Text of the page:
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City Council eyes booting politician Felony conviction for Roxbury rep requires ‘action’

City Council eyes booting politician
Felony conviction for Roxbury rep requires ‘action’
By Richard Weir and Natalie Sherman  |   Saturday, October 30, 2010  |  http://www.bostonherald.com  |  Local Politics

A jury found Chuck Turner guilty at the Moakley Federal Courthouse.
Photo by Ted Fitzgerald

Chuck Turner’s conviction yesterday on corruption charges has dumped the thorny issue of his political future in the laps of Hub councilors who must decide if they’ll strip the six-term Roxbury pol of his job before his sentencing.

“Our rules require us to take action if any member is convicted of a felony,” Boston City Council President Michael Ross said yesterday.

Ross said he reached out to Turner after the verdict to tell him that he plans to hold the fateful hearing within two weeks. A two-thirds vote is needed to oust Turner.

Councilor Stephen Murphy said he’s “leaning” toward letting Turner “exhaust” the appeals process — should the 70-year-old councilor choose to fight his conviction — before backing any bids to force him to step down.

“He will be back at work, unless we take some kind of vote,” said Murphy. “He was a good councilor. He went in there and fought for what he believed was the right fight for the people he represented.”

Councilor Maureen Feeney, who was president when Turner was arrested at City Hall on Nov. 21, 2008, deferred to Ross when asked if she would approve of Turner keeping his job until his scheduled Jan. 25 sentencing.

“It’s very sad. He’s one of a kind,” Feeney added.

Charles Yancey, who sits next to Turner during sessions, said he’s “still dealing with the shock” of the verdict and said Turner must decide what happens next.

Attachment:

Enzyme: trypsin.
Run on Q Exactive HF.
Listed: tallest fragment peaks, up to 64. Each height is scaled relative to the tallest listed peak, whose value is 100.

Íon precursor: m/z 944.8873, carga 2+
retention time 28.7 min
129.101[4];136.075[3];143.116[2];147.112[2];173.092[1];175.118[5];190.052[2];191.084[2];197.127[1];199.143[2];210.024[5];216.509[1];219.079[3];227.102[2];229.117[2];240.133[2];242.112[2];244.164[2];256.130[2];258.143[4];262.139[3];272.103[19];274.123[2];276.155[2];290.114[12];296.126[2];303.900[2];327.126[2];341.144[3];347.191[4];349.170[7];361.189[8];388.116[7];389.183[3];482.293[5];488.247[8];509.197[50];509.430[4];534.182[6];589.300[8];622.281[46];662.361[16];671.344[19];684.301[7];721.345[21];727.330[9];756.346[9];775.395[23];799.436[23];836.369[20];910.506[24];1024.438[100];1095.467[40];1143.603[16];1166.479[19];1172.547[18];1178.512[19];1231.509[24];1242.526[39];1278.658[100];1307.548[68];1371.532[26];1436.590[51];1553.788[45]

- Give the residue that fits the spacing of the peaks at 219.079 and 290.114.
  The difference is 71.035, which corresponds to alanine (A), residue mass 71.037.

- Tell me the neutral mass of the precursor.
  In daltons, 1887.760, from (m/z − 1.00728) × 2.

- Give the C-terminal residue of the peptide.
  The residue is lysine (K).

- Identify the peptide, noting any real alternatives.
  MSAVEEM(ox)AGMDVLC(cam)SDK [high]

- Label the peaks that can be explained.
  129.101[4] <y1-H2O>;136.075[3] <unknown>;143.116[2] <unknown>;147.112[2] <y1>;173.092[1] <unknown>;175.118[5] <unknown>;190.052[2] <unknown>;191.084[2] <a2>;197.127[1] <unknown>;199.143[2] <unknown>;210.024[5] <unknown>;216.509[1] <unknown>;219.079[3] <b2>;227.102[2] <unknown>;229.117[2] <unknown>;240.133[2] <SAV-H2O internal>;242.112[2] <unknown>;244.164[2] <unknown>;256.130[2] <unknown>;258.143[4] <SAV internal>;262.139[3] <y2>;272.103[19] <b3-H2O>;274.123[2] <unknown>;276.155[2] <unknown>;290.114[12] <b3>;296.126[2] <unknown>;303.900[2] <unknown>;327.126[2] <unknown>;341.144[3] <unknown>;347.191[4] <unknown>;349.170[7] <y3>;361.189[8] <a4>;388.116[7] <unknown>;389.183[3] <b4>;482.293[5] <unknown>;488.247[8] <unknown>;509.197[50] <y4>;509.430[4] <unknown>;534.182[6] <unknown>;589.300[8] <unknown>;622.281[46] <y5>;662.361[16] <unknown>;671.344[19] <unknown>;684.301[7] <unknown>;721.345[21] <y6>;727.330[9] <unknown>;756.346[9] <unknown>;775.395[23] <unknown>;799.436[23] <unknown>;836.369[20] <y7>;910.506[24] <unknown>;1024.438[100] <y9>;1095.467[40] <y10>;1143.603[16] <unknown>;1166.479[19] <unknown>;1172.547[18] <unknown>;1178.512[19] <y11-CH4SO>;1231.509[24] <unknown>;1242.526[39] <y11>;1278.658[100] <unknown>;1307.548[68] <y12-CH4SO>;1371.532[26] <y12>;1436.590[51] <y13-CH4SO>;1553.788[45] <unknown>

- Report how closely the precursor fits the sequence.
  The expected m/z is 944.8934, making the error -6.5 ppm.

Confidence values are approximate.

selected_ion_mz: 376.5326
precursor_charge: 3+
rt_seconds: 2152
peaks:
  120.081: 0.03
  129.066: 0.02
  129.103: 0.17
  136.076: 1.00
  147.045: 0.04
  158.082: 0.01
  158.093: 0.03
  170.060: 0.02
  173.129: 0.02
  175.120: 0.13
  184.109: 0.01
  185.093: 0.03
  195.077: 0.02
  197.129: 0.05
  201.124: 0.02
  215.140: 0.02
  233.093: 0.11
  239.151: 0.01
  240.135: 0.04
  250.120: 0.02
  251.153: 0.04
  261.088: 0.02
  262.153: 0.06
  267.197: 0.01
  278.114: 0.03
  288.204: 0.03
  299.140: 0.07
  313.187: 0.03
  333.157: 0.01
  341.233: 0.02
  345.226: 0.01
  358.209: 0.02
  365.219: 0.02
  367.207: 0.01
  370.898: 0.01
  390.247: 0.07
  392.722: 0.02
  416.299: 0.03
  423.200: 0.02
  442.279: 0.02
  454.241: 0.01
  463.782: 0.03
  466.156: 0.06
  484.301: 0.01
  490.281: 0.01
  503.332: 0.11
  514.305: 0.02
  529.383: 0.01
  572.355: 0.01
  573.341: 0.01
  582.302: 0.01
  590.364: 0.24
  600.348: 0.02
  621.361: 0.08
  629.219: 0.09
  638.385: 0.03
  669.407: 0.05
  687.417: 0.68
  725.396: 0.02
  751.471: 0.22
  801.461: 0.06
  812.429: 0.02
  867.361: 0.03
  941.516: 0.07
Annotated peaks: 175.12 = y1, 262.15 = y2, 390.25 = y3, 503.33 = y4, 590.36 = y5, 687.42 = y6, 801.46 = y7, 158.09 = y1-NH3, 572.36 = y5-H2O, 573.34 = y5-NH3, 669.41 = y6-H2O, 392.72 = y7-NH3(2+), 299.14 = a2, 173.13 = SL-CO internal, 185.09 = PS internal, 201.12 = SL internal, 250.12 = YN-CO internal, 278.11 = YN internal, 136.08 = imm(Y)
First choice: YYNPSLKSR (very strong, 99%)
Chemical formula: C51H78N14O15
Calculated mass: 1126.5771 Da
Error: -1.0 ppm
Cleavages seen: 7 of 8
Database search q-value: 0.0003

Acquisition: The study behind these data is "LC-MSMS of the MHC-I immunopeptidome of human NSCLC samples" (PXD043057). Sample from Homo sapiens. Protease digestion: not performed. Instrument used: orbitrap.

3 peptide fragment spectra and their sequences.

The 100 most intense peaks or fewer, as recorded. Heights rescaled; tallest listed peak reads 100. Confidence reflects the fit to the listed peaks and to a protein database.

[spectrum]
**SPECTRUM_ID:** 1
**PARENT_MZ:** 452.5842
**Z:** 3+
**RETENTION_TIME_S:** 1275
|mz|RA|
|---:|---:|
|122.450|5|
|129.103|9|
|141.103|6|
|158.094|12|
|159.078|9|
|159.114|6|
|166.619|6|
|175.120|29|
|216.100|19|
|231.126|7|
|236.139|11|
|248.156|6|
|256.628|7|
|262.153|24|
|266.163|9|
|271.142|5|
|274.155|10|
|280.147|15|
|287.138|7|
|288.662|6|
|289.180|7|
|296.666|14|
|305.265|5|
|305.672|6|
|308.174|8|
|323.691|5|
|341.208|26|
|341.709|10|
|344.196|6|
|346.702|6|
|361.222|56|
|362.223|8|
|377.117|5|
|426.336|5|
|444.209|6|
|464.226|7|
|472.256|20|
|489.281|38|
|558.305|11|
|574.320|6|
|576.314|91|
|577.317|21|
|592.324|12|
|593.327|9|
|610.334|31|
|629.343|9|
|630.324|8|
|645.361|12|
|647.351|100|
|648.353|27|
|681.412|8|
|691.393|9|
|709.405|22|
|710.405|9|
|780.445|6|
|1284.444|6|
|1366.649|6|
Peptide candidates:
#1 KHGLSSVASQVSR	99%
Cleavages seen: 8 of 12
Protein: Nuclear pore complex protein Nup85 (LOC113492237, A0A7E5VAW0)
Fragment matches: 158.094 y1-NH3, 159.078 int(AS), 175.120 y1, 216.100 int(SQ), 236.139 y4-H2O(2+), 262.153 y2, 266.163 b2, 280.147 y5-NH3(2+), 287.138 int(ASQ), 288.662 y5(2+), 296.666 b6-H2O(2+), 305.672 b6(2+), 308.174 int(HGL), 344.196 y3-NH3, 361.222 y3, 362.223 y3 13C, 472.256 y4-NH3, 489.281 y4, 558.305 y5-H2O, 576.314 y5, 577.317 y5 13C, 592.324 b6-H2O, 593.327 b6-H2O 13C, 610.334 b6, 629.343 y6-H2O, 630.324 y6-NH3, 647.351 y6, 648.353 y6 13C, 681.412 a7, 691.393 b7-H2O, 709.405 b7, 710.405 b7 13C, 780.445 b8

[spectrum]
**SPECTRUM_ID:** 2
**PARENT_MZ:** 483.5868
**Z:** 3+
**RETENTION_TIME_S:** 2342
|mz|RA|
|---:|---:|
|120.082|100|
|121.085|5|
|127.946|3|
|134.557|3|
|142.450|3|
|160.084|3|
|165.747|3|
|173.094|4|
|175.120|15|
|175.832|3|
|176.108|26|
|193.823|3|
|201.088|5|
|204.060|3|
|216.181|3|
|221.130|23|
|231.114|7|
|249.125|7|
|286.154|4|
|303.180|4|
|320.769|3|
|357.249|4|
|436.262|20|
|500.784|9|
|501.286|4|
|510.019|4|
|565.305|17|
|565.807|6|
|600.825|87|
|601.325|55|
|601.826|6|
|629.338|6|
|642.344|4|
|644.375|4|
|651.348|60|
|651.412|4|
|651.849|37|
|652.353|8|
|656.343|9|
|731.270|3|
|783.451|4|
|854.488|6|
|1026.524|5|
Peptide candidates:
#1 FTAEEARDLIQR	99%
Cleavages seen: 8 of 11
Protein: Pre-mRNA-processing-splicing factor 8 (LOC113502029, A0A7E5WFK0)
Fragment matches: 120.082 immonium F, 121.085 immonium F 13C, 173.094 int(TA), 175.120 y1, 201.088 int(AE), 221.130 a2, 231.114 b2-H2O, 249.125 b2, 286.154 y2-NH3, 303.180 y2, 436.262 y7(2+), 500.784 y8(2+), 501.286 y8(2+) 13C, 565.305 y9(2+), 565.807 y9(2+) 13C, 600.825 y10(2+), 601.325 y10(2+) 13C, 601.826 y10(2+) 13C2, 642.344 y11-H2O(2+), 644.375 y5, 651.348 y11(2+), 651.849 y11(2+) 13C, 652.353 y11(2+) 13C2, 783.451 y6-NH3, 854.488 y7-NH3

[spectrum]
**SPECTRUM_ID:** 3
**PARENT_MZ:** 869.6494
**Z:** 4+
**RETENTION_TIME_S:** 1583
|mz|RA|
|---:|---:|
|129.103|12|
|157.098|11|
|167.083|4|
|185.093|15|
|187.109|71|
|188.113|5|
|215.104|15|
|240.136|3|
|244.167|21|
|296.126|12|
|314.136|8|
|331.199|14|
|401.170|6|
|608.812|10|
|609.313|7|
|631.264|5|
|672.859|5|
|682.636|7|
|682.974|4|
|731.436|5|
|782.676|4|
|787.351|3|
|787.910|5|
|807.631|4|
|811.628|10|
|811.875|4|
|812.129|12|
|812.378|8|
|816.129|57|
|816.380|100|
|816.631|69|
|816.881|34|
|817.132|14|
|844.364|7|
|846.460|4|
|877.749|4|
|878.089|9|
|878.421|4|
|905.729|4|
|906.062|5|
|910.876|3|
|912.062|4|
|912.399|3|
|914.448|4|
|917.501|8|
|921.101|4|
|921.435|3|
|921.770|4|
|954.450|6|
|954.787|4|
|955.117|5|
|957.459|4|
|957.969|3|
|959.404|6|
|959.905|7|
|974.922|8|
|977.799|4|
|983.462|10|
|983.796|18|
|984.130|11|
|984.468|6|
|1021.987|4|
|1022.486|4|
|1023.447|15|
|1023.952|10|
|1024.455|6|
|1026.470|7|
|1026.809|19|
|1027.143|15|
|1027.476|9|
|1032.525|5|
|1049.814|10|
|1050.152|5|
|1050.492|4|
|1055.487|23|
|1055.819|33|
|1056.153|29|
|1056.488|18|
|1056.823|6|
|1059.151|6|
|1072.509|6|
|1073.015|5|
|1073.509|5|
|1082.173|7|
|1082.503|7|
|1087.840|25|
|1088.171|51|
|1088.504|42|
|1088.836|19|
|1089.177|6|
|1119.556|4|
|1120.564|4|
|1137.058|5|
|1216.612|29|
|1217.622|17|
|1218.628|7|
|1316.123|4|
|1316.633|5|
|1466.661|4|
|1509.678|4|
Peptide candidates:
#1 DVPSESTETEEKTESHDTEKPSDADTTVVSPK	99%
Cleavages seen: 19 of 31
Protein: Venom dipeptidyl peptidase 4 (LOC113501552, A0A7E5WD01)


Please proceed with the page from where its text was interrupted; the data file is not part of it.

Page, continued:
Turner faces up to 25 years in the clink after a federal jury, after deliberating for less than two days, convicted him of attempted extortion and making false statements to the FBI for lying about taking a $1,000 bribe to help a Roxbury nightclub operator get a liquor license.

“Life is life. They made their decision,” a feisty Turner said outside court, where he was greeted with hugs by many of his loyal supporters who followed his two-week trial.

Turner seemed to be gaining the upper hand during the first week of his trial after his defense team attacked the credibility of the government’s reluctant star witness, out-of-work Roxbury nightclub operator Ron Wilburn.

Wilburn was paid $29,000 by the FBI to secretly videotape palming Turner a $1,000 bribe in exchange for his help in getting Wilburn a liquor license.

But Turner’s decision to take the witness stand, and then tell jurors he had no memory of the incident — despite it being shown on film in court — proved disastrous.

Prominent defense lawyer Harvey Silverglate yesterday called that move a critical “blunder.”

Former prosecutor and Boston criminal lawyer Tim Bradl said no matter what was said on the stand, it’s still hard for the defense team to beat back the videotape evidence. “The jurors have a photograph in front of them of a greased palm and that is difficult to overcome,” he said.

Article URL: http://www.bostonherald.com/news/politics/view.bg?articleid=1292519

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